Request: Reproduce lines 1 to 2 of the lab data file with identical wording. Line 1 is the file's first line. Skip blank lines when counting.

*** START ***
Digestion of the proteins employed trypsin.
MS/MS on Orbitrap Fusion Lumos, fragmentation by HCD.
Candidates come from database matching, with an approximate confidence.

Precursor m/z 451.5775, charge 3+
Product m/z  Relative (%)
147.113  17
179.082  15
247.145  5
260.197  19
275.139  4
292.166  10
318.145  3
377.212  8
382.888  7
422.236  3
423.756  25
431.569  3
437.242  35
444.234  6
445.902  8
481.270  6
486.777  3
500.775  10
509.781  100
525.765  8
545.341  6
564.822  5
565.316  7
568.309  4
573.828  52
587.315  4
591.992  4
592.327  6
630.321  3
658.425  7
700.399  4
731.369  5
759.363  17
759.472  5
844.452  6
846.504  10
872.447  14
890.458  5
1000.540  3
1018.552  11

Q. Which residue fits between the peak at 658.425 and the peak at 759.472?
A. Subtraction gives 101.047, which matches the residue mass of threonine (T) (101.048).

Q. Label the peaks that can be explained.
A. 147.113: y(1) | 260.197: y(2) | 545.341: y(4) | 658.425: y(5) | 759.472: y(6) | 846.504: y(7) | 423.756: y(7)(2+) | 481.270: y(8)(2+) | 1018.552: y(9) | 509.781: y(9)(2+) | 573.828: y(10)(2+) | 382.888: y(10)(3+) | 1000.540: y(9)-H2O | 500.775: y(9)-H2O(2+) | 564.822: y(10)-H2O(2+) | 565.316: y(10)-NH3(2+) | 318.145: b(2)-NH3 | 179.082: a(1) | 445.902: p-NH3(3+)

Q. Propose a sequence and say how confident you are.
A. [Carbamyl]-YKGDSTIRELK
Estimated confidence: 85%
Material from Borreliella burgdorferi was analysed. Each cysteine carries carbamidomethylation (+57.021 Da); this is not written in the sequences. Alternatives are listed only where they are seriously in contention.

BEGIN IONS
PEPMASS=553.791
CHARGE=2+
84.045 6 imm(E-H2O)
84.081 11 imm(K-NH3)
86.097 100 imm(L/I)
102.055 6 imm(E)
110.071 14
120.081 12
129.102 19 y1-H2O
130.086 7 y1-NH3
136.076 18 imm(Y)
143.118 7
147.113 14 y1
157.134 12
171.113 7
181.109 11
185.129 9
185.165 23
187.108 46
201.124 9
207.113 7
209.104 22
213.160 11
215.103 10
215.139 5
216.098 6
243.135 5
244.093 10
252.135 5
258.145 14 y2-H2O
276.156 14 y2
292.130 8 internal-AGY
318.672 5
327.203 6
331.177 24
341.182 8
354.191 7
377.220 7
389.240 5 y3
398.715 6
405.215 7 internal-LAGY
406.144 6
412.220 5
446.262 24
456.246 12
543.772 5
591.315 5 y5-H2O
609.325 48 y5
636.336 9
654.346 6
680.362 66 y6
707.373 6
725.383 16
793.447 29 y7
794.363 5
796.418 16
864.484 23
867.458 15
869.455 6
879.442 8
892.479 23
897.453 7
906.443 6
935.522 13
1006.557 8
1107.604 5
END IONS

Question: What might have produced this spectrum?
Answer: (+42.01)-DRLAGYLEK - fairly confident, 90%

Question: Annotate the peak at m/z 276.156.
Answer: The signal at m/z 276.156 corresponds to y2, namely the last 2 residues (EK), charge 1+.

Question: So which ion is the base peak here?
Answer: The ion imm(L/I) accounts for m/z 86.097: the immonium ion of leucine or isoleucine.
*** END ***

Digestion of the proteins employed trypsin.
MS/MS on Orbitrap Fusion Lumos, fragmentation by HCD.